New research from Duke University may help make an effective vaccine for HIV-AIDS. Four years ago a potential vaccine showed some protection for about a third of recipients, but was not an overall success. Barton Haynes is a senior author on the latest study and the director of the Duke Human Vaccine Institute. He says the research looks at how that original vaccine achieved limited success.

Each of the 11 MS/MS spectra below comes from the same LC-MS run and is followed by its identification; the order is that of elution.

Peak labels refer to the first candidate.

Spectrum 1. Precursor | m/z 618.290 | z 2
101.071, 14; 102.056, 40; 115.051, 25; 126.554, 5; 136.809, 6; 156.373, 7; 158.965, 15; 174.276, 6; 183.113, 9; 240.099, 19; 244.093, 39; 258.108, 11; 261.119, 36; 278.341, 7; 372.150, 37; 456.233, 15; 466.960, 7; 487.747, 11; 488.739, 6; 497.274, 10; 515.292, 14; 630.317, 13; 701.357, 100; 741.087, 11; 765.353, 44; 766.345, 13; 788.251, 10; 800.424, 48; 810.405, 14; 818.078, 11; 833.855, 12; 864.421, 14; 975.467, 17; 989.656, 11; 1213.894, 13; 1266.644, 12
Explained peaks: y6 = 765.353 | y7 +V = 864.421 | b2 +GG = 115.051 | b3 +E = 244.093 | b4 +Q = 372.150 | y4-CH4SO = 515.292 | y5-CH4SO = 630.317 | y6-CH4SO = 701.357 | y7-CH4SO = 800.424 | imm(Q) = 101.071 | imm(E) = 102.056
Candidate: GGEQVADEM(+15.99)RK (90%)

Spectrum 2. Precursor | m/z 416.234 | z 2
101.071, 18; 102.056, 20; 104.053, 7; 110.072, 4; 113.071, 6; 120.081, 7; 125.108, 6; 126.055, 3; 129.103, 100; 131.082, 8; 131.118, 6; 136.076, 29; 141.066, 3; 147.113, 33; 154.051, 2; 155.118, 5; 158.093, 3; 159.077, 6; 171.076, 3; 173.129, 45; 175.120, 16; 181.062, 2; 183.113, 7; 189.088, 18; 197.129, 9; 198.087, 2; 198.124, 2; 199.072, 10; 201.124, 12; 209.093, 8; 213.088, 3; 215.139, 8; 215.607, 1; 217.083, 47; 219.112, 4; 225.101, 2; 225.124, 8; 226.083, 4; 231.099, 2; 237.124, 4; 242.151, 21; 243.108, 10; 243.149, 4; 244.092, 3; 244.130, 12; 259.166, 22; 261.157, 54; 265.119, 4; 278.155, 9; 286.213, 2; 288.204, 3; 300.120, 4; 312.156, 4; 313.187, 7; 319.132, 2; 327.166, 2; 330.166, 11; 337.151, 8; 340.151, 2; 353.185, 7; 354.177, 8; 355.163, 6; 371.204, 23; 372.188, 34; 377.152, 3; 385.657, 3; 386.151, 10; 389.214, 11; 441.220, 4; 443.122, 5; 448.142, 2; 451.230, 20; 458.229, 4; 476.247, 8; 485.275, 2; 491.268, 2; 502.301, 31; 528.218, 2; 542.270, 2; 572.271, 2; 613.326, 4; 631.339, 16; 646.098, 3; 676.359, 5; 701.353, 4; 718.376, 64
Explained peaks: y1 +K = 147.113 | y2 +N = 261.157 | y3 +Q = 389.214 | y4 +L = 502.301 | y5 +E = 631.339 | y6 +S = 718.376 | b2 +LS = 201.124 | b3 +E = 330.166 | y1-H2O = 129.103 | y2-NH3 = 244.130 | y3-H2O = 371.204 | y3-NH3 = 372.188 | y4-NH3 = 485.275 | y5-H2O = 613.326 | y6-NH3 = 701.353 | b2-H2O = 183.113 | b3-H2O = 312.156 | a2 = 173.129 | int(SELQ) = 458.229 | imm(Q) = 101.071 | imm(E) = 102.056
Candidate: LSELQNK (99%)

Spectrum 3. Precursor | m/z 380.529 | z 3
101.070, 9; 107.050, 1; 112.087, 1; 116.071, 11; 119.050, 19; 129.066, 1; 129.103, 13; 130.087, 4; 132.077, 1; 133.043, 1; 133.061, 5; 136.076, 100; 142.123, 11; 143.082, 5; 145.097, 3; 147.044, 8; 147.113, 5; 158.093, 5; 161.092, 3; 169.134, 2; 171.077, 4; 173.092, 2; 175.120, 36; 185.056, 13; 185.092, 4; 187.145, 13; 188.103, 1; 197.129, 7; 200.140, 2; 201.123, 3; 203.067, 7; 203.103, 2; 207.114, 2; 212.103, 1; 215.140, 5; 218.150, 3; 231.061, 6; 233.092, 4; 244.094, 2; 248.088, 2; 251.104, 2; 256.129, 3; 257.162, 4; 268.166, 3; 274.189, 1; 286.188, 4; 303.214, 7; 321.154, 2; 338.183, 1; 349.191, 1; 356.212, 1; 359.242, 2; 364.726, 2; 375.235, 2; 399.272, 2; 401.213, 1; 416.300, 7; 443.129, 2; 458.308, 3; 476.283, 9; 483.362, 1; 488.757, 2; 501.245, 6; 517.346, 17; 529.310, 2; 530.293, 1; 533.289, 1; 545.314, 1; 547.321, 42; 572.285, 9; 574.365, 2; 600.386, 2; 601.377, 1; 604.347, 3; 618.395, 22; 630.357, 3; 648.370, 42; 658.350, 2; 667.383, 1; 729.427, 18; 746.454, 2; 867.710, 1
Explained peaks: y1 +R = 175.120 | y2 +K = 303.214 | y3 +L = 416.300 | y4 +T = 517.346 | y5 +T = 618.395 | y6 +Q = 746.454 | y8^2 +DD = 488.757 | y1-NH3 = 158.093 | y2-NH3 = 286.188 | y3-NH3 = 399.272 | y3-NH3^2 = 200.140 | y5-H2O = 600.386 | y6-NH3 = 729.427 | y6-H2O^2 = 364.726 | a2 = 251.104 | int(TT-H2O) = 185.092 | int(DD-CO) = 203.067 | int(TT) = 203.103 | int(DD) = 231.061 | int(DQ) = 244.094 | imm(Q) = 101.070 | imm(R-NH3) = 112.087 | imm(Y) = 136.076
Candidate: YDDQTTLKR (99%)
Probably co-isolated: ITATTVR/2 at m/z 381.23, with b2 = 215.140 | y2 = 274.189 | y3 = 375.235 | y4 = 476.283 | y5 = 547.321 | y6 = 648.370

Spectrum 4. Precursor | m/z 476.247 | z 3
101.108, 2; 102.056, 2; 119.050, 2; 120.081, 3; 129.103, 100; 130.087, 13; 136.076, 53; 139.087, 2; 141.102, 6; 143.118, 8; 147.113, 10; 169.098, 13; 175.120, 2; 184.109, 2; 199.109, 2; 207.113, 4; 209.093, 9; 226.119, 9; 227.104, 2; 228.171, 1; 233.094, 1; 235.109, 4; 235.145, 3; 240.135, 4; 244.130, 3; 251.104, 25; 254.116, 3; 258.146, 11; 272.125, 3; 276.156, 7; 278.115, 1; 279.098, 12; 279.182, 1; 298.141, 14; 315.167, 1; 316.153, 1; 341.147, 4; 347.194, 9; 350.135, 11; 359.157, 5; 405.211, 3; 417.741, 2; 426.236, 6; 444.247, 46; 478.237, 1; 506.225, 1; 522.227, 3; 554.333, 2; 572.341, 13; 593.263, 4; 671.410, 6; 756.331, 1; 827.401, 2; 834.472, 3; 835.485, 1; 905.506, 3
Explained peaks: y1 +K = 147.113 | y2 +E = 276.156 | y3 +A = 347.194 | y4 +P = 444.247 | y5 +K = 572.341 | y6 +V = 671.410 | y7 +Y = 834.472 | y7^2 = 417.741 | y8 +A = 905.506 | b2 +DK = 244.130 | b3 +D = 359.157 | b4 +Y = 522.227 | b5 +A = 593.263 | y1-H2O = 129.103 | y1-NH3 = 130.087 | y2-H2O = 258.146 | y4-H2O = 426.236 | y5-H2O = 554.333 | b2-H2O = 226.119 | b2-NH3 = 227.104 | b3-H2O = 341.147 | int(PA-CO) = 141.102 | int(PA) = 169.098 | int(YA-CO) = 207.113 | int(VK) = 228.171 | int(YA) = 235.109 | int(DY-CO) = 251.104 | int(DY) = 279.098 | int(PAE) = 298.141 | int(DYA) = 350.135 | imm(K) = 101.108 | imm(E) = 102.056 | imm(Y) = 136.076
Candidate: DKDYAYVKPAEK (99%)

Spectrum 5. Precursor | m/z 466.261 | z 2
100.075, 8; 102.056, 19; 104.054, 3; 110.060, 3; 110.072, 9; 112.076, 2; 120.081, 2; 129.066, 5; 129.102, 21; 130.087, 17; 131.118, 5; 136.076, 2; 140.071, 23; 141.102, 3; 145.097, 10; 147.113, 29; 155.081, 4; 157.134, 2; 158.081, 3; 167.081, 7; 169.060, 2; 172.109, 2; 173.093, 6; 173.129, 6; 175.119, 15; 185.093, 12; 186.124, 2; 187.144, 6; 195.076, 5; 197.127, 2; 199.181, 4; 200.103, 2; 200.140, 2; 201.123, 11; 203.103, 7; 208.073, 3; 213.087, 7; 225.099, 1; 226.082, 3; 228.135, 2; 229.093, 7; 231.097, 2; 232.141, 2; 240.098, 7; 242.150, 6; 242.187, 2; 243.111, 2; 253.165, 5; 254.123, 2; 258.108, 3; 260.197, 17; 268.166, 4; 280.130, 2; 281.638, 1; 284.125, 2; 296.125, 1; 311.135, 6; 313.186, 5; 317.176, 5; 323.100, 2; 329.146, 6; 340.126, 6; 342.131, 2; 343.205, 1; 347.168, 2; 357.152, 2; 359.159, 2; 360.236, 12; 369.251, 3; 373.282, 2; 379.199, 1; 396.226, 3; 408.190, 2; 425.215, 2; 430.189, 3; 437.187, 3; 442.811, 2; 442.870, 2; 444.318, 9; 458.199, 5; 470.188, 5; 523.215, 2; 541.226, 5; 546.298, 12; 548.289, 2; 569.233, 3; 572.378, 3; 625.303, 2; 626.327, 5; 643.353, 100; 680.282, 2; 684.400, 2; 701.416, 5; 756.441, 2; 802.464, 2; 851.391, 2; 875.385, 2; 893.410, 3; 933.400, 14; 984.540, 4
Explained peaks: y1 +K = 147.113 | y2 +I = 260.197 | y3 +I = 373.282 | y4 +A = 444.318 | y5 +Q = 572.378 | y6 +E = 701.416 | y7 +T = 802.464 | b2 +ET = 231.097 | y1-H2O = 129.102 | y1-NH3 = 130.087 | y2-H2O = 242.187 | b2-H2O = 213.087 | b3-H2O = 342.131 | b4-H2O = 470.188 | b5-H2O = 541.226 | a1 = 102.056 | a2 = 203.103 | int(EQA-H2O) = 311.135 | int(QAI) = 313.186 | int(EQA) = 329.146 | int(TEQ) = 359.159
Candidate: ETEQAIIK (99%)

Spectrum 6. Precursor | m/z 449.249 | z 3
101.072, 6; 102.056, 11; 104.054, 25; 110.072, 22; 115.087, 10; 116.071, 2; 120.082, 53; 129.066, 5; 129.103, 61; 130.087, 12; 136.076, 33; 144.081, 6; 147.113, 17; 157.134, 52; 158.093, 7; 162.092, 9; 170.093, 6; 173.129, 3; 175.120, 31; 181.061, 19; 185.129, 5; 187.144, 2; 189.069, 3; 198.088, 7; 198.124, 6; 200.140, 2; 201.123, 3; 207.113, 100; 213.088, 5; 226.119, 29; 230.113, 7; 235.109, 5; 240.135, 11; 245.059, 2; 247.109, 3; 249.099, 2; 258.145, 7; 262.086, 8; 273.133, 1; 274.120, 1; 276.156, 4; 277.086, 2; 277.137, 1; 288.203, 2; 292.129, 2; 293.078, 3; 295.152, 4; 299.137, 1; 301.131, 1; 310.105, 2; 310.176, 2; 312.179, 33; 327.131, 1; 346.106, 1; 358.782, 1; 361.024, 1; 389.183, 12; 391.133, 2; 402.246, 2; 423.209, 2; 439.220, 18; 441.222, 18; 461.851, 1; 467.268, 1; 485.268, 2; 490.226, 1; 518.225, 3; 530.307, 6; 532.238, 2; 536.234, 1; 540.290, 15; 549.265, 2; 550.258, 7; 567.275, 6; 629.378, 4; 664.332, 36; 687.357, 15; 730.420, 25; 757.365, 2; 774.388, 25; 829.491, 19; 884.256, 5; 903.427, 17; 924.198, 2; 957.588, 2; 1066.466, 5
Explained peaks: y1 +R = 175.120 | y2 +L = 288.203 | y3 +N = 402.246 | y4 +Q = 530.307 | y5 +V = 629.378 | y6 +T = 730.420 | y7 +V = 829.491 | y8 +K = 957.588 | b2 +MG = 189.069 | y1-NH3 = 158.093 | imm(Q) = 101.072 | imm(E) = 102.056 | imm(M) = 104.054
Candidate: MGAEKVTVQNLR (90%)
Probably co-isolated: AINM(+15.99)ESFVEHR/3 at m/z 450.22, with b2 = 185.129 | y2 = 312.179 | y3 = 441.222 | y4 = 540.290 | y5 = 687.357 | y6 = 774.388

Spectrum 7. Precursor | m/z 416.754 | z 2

Barton Haynes: "What we found was that these antibodies don't work directly on the virus particle itself, but rather appear to work on cells that are infected with the virus. And what these antibodies do is that they glom onto the cells that are infected and target those cells for other cells to come in and to kill them."
Haynes says the next step is to find out how to strengthen the response to the vaccine. He says technology and methods being used in the HIV-AIDS research may also help design vaccines for pandemic flu and tuberculosis.